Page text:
Qantas overhauls seats and pricing to fit consumer issues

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Qantas overhauls seats and pricing to fit flux demand and consumer issues

Qantas unveils Frequent Flyer program changes

A million extra seats and a slashing of carrier charges are the centrepiece changes in the overhaul of Qantas’ Frequent Flyer program, announced on Thursday.

“It’s all about more seats, fewer fees and better value,” Qantas chief executive Alan Joyce said at a media conference at the Sydney Cricket Ground.

“We’re so far ahead of our competitors at the moment, we don’t want to drop the ball and we don’t want to be complacent”: Qantas chief executive Alan Joyce.CREDIT:BLOOMBERG

In response to complaints from consumers about the scarcity of seats on popular routes, the company pledged a million extra reward-based seats per year on its aircraft and those of partner airlines, with booking fees associated with points-based purchases cut by up to 50 per cent on international flights.

For example, an economy flight from Sydney to New York will now have carrier charges of $180, instead of $360.

The additional seats will concentrate on peak periods, such as Easter, Christmas and school holidays.

“We know the majority of our members want to use their points to take a dream trip overseas, so we are adding more reward seats … to places like London, Los Angeles, Tokyo and Singapore,” Mr Joyce said.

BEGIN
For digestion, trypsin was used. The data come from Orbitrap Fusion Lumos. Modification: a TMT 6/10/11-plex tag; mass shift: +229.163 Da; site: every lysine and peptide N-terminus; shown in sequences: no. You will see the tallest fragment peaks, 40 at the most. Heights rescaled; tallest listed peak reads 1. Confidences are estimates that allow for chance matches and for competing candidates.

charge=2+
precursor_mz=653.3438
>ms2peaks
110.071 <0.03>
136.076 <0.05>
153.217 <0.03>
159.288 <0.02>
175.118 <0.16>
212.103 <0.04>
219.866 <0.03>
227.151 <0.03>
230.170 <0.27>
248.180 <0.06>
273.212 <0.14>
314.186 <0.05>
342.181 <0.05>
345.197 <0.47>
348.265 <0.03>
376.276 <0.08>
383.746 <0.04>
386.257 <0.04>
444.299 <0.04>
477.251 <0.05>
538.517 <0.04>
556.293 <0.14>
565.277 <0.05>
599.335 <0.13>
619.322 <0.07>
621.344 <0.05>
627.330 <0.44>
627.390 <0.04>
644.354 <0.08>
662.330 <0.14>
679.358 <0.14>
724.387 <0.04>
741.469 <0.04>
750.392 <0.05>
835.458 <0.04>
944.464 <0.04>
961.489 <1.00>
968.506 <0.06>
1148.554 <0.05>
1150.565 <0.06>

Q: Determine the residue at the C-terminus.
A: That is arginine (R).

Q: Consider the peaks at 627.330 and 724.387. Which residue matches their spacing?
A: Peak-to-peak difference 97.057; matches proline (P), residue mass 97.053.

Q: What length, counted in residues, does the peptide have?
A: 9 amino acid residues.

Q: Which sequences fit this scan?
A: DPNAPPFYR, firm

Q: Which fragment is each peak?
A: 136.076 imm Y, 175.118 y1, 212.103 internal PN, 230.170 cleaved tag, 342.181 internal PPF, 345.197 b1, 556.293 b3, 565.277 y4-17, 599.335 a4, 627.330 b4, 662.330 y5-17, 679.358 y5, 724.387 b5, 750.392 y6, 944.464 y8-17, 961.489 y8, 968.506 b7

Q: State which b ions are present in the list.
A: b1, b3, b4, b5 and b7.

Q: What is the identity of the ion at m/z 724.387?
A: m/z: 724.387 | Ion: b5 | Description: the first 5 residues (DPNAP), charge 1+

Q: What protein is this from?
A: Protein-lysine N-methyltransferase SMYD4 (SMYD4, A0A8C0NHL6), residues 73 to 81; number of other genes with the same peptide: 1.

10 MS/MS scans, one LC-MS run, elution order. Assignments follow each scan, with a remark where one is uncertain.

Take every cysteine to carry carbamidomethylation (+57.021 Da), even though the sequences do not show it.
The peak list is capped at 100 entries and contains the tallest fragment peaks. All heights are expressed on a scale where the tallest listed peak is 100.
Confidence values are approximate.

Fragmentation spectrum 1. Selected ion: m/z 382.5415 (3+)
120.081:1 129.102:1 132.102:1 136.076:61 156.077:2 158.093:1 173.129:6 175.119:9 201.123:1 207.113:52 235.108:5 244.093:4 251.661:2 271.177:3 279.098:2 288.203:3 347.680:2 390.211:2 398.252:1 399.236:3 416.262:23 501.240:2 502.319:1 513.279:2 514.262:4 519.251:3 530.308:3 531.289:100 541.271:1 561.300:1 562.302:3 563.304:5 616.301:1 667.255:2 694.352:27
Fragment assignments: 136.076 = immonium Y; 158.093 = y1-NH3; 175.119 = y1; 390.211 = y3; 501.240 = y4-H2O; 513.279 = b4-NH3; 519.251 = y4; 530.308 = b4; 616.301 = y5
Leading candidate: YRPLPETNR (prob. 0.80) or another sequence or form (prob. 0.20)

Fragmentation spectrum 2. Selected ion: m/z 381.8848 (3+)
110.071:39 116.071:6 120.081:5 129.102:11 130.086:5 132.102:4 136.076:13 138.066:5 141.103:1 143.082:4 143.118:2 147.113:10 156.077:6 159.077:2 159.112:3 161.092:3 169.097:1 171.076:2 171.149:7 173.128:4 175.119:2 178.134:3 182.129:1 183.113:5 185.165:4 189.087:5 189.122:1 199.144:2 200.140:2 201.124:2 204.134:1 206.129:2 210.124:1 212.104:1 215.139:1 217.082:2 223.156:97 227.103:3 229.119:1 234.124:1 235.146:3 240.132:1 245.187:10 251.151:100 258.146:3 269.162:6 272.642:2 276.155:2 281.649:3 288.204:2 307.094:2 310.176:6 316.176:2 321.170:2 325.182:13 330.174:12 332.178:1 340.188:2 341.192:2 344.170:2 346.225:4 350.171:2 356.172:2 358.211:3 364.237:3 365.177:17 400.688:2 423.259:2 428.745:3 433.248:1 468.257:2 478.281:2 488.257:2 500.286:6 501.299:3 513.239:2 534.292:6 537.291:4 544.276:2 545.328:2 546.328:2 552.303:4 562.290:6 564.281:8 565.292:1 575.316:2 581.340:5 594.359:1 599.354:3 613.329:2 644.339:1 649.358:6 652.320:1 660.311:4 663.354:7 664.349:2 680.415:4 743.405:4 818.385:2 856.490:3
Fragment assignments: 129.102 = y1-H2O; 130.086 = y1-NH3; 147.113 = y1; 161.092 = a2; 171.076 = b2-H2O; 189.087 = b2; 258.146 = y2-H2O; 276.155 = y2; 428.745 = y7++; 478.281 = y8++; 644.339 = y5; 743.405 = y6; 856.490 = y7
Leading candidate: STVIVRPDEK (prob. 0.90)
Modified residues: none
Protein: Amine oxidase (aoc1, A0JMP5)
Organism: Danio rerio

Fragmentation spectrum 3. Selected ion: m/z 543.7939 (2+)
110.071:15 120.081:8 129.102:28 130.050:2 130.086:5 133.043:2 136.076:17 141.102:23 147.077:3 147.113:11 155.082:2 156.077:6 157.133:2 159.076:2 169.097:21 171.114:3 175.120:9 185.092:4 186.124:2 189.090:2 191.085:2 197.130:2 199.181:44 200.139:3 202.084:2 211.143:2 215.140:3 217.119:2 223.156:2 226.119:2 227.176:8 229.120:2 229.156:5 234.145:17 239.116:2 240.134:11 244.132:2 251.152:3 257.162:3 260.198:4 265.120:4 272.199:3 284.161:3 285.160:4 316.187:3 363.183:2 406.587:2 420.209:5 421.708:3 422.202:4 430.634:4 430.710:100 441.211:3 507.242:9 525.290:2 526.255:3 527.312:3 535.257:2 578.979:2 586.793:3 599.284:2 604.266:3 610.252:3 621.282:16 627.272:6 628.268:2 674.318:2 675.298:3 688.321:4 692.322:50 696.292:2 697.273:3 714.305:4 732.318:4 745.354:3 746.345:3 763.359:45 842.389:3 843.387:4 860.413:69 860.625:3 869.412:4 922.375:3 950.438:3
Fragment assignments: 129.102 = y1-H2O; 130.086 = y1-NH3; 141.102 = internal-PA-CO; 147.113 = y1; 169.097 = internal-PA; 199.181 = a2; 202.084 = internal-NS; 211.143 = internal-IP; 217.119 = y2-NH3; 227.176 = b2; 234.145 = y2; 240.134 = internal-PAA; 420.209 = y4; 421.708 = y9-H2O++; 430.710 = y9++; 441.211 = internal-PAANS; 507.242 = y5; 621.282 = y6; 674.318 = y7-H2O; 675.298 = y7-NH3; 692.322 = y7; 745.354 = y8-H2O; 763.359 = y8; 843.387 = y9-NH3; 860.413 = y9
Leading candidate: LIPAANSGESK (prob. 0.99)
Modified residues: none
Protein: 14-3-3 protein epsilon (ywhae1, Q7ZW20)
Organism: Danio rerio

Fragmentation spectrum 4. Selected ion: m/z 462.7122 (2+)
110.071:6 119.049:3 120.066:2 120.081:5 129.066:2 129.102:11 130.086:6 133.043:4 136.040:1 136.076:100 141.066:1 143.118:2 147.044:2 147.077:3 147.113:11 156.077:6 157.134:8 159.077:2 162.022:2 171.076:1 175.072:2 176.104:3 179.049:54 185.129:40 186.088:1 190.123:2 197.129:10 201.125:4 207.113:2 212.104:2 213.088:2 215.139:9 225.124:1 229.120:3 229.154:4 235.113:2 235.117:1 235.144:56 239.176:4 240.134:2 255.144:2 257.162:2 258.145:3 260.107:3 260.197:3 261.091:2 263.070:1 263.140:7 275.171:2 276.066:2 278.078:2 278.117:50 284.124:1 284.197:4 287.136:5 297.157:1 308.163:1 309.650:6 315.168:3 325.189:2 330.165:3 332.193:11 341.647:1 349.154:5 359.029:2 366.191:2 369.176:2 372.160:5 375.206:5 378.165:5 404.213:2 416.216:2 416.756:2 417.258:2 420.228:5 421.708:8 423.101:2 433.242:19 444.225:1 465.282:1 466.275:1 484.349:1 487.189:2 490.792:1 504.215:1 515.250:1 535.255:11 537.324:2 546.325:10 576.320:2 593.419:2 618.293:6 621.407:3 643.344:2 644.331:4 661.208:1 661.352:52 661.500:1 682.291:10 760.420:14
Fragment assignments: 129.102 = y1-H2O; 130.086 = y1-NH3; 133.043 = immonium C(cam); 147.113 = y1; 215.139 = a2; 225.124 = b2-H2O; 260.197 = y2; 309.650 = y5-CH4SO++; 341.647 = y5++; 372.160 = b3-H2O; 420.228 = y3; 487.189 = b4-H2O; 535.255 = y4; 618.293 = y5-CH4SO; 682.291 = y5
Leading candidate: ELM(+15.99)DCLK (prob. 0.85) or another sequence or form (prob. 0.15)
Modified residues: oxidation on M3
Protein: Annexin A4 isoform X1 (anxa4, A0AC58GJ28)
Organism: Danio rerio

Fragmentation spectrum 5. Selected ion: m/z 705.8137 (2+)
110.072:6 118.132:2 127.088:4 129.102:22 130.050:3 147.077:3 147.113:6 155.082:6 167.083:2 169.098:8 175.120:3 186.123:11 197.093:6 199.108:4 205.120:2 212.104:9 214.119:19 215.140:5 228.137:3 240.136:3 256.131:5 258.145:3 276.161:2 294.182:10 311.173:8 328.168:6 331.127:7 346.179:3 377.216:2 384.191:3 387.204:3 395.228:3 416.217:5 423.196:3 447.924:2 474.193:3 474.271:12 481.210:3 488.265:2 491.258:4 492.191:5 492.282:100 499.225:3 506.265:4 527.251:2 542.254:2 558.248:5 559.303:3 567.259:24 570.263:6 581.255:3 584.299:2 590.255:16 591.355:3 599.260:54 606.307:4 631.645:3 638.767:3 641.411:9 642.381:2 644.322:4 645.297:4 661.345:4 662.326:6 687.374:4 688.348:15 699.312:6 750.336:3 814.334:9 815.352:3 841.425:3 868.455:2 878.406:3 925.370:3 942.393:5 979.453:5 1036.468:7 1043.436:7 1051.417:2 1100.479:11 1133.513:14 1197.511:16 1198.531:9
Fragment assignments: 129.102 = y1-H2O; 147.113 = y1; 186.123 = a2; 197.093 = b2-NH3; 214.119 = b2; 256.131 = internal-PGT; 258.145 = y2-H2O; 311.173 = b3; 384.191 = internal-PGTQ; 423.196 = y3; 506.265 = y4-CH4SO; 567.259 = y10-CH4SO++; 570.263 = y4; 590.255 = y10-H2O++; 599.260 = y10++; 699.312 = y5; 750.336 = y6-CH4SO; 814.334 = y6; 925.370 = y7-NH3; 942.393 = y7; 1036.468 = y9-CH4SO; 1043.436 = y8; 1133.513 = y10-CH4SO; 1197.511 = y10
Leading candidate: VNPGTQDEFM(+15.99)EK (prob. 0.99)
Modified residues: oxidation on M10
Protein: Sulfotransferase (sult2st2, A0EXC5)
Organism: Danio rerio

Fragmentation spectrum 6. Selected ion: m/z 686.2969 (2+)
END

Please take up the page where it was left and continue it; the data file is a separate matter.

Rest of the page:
It’s the “single biggest overhaul of the Qantas frequent flyer program in its 32-year-history,” he said.

The investments are expected to cost Qantas $25 million per year.

The number of points required for booking international economy flights through Qantas will be slightly reduced, while the amount for more expensive flights and class upgrades will increase – which Mr Joyce defended as the first rise in 15 years, and a reflection of improvements to service in that period. Upgrades will require an increase in points of between 9 and 12 per cent.

Some of the changes coming to the Qantas Frequent Flyer program

  • One million additional reward seats added to Qantas and its airline partners
  • Carrier charges on some international bookings to be slashed by up to 50 per cent
  • Up to 15 per cent increase on points for premium cabins on domestic and international classic flight reward seats
  • A new two-tiered points club
  • New airline partners include the likes of Air New Zealand, China Airlines and Air France
  • A new lifetime membership will be available to flyers who earn 75,000 status credits

“We still think this is good value for money,” he said.

Australian Business Traveller editor David Flynn said the changes were good news for members who had a lot of frequently flyer points and wanted to use them to book economy class seats.

“However, if you prefer to fly in the comfort of premium economy, business class or even first class you’ll need to pay up to 15 per cent more points,” Flynn said.

“That, and the increased points requirement for upgrades, will rub some frequent flyers up the wrong way”.